It's an absolute fact that any discussion surrounding the business side of esports will eventually get around to the ways in which it is like and unlike traditional sports, and whether or not the former should take all, some, or no cues at all from the latter.
Well, here's one for you: esports, and the video game streaming industry in general, should be paying attention to one particular incident this week of traditional sports responding to a player's blatant racism.
Specifically, the industry ought to be looking at the situation of Kyle Larson, a professional NASCAR racer who, during an iRacing event last week -- NASCAR's current best alternative to live races given the COVID-19 situation -- casually uttered a racial slur over live communications while asking if his fellow drivers could hear him. He thought his mic wasn't live. It was. It also doesn't matter what he thought, as racism is still racism. The event was live streamed and everyone -- fellow racers and audience members alike -- heard it.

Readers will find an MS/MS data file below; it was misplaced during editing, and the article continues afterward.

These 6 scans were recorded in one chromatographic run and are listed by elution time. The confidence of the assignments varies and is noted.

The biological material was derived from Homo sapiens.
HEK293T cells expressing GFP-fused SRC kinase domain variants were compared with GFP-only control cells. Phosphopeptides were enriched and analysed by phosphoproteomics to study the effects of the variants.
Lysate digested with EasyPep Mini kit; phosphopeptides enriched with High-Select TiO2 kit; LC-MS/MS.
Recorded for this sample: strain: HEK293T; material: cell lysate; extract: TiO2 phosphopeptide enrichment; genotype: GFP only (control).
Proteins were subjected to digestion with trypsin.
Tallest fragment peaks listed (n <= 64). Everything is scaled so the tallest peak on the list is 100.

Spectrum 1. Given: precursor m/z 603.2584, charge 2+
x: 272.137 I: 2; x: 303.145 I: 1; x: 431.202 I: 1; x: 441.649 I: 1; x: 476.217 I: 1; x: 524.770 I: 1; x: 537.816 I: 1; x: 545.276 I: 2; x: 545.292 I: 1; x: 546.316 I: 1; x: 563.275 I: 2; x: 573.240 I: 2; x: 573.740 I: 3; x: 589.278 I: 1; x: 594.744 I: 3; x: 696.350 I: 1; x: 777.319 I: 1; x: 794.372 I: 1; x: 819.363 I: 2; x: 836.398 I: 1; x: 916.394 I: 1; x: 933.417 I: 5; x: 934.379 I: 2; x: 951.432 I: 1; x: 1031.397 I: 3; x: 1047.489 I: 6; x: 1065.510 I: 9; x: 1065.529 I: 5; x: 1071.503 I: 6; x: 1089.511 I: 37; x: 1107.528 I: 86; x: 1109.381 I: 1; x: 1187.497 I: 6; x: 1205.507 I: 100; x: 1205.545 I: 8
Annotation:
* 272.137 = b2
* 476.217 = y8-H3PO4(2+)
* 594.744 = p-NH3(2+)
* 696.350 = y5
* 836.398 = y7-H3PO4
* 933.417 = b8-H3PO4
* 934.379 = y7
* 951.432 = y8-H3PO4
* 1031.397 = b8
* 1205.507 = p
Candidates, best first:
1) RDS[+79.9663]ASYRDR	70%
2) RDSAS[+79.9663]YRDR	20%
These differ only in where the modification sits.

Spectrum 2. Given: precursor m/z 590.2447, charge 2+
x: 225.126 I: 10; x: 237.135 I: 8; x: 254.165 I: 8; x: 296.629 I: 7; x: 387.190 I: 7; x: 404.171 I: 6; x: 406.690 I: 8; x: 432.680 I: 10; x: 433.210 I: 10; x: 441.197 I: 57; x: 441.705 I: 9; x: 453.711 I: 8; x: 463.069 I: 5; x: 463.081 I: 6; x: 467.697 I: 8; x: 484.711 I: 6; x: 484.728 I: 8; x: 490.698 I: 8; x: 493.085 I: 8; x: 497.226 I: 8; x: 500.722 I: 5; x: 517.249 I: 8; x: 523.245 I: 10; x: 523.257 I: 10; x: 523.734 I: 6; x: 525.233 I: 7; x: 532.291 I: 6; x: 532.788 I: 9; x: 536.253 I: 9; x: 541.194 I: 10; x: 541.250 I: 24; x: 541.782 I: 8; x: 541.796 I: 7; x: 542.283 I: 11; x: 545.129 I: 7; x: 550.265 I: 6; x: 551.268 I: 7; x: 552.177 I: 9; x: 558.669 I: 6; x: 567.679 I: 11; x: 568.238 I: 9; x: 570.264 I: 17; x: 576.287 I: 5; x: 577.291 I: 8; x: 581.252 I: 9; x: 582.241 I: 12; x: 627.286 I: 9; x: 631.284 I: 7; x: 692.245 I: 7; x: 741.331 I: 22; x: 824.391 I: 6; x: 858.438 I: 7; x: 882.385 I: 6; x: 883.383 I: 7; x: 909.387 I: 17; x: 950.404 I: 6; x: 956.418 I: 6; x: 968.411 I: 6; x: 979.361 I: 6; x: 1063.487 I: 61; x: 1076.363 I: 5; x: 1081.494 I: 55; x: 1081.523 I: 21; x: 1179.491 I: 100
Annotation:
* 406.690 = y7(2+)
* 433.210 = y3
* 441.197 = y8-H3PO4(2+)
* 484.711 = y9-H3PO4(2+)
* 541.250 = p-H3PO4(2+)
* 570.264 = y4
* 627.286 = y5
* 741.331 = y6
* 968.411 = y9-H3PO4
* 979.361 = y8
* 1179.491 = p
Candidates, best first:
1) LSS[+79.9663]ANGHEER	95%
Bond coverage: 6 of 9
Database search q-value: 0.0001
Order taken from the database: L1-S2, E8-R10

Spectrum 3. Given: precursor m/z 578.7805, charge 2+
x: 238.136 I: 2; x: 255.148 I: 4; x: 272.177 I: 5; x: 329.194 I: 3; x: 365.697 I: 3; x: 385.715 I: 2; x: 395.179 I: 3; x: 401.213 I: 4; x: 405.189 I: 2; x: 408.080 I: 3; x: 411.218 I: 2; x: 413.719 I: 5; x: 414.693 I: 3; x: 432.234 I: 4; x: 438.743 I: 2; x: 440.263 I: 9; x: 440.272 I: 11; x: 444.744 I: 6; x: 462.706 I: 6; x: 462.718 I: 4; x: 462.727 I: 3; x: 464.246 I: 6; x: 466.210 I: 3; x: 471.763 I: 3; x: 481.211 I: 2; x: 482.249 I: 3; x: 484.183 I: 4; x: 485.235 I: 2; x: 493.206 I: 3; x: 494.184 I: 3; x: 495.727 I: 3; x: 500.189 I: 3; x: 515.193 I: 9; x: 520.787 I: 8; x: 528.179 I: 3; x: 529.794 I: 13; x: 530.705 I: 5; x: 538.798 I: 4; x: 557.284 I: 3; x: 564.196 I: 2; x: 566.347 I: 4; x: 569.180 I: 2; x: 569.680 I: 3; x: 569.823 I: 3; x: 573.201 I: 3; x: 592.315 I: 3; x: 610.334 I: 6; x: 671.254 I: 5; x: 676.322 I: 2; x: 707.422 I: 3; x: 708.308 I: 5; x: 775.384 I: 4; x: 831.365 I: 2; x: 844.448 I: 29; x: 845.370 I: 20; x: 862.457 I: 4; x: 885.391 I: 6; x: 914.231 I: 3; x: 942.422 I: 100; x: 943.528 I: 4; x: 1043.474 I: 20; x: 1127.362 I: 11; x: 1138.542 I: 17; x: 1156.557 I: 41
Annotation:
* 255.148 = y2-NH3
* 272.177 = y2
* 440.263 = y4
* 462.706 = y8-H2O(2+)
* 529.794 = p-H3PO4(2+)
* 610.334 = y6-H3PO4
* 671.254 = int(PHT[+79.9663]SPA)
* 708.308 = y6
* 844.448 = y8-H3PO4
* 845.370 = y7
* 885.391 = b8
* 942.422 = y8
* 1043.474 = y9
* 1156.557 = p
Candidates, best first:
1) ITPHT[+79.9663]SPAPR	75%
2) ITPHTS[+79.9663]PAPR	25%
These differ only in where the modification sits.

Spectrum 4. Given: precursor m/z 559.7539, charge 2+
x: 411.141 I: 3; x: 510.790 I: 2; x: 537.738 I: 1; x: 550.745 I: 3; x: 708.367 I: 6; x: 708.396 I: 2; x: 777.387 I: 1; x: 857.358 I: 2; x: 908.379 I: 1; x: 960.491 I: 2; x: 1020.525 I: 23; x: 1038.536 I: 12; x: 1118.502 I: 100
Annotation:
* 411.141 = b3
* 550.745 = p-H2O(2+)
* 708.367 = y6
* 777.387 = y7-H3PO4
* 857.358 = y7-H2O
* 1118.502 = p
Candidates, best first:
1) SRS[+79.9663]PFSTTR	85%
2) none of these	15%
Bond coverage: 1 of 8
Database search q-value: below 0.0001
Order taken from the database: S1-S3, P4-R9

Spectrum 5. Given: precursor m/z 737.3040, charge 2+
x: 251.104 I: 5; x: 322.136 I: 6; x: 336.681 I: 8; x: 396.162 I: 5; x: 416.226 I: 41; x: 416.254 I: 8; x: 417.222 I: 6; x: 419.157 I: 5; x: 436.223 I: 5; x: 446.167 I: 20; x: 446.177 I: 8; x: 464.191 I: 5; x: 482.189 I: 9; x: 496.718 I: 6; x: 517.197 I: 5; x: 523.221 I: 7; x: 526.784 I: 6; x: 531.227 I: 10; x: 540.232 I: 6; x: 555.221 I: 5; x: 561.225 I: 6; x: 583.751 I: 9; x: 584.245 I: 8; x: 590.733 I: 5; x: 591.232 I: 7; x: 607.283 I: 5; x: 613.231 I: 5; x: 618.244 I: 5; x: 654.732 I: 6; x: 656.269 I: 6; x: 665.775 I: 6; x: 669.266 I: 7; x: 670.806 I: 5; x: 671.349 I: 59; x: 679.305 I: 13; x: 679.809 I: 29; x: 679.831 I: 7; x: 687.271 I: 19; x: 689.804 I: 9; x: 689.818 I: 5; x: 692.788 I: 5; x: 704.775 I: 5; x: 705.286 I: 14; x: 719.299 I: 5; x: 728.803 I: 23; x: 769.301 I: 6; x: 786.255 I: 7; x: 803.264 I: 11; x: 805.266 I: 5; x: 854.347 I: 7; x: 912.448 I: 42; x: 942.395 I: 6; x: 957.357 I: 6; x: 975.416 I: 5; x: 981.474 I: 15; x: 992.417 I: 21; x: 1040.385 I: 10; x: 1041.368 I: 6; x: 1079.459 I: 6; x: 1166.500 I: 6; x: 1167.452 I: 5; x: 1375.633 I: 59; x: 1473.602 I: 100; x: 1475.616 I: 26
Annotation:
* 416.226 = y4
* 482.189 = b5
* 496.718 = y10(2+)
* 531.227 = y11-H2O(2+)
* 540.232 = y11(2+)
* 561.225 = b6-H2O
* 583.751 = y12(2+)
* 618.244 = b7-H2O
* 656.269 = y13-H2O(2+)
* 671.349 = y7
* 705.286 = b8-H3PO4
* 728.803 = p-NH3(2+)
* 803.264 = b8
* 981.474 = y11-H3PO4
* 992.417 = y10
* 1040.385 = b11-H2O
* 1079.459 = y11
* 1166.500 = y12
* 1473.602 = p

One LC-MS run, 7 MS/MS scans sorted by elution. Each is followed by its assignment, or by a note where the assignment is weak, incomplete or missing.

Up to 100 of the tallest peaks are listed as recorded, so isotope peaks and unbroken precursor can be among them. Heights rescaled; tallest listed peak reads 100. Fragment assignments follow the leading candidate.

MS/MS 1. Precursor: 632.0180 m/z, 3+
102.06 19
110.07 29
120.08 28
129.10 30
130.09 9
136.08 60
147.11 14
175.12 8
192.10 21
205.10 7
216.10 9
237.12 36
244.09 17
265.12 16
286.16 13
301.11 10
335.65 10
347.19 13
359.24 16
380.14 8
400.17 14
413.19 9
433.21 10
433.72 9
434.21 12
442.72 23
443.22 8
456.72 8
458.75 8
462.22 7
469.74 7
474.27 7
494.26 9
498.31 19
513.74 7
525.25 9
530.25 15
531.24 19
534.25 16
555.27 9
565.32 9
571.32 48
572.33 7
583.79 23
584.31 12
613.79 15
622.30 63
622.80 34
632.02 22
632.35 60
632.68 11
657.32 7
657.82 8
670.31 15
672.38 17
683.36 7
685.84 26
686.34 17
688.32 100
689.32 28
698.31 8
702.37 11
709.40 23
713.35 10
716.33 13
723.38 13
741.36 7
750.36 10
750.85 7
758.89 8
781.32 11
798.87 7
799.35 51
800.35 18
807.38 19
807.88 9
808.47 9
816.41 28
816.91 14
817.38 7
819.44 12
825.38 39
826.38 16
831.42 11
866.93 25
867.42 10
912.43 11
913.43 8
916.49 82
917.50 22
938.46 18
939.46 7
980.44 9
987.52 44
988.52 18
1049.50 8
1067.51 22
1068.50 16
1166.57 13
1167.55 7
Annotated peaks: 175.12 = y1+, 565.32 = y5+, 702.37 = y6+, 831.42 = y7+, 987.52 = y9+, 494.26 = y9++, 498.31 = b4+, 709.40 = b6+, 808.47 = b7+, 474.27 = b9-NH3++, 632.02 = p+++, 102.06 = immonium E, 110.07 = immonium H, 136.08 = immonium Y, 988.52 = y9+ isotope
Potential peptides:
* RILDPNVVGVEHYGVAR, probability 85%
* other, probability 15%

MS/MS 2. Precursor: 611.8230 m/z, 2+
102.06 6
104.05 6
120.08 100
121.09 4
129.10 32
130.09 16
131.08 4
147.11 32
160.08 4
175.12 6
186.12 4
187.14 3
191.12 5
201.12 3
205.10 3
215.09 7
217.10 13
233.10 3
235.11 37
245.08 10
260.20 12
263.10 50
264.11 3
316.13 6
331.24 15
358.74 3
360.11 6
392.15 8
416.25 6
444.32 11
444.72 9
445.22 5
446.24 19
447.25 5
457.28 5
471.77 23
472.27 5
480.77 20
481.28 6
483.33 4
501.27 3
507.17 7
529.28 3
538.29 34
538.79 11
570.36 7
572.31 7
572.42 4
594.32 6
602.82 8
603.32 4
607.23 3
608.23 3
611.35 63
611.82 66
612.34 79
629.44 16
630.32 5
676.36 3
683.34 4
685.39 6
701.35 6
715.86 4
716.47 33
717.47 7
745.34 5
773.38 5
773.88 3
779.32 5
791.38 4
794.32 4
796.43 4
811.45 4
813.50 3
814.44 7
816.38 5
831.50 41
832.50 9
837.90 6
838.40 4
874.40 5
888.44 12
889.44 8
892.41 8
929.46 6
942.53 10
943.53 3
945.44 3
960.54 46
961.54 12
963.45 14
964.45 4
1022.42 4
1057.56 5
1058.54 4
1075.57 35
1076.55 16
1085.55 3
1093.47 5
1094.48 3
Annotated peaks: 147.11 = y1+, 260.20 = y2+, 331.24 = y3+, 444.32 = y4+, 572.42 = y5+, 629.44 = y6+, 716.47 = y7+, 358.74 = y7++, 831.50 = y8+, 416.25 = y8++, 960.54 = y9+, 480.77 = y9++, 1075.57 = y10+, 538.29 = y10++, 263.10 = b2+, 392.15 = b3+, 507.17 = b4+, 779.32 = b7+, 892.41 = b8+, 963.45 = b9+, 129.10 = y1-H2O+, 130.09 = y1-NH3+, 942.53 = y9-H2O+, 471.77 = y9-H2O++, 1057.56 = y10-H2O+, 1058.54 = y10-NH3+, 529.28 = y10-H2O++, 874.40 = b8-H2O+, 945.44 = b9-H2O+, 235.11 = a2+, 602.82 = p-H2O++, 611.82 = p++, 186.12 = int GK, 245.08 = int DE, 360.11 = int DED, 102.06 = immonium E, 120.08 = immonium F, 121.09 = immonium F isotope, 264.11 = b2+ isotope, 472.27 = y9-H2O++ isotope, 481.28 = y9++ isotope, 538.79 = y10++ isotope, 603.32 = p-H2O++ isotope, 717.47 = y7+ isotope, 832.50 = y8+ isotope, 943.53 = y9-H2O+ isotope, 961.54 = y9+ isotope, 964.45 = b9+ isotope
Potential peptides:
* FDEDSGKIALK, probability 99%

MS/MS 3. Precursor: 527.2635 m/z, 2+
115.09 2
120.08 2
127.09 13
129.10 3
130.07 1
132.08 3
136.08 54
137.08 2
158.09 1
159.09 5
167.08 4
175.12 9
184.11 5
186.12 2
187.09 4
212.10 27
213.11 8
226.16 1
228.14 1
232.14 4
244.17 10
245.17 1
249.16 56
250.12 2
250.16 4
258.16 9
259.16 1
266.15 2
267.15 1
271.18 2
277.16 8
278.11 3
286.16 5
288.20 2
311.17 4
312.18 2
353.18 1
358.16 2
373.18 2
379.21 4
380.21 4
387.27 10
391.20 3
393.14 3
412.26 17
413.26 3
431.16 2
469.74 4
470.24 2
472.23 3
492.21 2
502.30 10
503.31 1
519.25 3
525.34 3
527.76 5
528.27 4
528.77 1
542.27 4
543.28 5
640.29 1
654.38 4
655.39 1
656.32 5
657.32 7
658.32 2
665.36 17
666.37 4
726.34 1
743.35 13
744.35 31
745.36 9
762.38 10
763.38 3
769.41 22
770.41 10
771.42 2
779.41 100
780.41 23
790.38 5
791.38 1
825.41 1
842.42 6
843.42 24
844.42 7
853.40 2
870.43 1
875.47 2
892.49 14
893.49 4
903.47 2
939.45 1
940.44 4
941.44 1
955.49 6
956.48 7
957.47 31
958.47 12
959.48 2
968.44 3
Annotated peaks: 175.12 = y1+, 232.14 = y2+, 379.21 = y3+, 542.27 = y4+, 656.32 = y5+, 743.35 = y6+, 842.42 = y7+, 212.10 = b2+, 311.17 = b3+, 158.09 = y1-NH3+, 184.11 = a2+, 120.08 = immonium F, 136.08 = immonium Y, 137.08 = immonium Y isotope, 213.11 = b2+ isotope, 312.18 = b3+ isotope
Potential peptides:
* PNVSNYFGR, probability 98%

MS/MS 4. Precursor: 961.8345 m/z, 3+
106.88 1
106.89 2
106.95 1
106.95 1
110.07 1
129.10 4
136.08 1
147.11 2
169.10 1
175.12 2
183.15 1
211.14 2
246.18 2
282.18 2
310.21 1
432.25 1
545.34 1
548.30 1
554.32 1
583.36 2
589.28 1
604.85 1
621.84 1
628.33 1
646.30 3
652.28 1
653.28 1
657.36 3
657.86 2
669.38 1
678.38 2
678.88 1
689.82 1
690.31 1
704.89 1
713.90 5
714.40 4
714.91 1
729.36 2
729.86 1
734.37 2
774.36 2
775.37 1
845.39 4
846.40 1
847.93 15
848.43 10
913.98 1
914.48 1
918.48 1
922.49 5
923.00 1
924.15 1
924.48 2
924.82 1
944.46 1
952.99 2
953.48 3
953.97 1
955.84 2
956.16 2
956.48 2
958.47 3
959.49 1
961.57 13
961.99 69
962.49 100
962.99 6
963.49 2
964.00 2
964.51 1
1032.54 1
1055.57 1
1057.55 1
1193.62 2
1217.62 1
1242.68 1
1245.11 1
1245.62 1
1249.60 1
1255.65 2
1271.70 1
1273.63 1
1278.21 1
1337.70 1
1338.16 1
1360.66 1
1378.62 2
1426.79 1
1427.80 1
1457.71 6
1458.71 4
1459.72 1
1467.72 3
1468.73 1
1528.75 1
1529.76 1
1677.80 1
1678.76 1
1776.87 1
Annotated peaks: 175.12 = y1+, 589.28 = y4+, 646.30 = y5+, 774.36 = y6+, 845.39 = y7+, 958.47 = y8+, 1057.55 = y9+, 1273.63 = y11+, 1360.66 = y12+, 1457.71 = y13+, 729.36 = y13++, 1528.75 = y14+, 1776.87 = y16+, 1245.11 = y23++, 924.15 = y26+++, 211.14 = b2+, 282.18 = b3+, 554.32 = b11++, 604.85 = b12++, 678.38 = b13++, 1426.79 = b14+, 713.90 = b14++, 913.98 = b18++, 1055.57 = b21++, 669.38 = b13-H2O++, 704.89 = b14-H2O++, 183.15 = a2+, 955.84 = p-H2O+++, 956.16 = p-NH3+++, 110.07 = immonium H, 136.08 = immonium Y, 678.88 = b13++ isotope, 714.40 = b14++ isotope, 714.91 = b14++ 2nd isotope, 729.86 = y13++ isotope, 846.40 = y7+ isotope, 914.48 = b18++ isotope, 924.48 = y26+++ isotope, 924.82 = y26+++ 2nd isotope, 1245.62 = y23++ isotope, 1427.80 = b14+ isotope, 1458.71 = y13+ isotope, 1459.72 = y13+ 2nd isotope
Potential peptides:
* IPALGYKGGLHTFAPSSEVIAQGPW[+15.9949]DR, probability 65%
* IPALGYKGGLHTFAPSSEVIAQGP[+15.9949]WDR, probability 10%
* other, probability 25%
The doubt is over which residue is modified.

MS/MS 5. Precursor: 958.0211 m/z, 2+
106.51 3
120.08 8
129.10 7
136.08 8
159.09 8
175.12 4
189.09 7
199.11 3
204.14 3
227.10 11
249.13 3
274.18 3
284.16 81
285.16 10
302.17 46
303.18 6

The event was on Sunday. Today is Friday. In that time span, Larson has been dropped by his team, Chip Ganassi Racing, as well as numerous major sponsors: Credit One Bank, McDonald's, Clover, and Chevrolet among them. NASCAR itself suspended Larson indefinitely, and is requiring him to complete sensitivity training before reinstatement. Essentially, Larson can no longer race for NASCAR, is making far less money from it, and has lost the biggest platform he ever had on which to say anything -- racial slurs or otherwise -- to a racing audience.
This week, NASCAR proved it's possible to drop celebrities who make racist remarks -- it's about time gaming did the same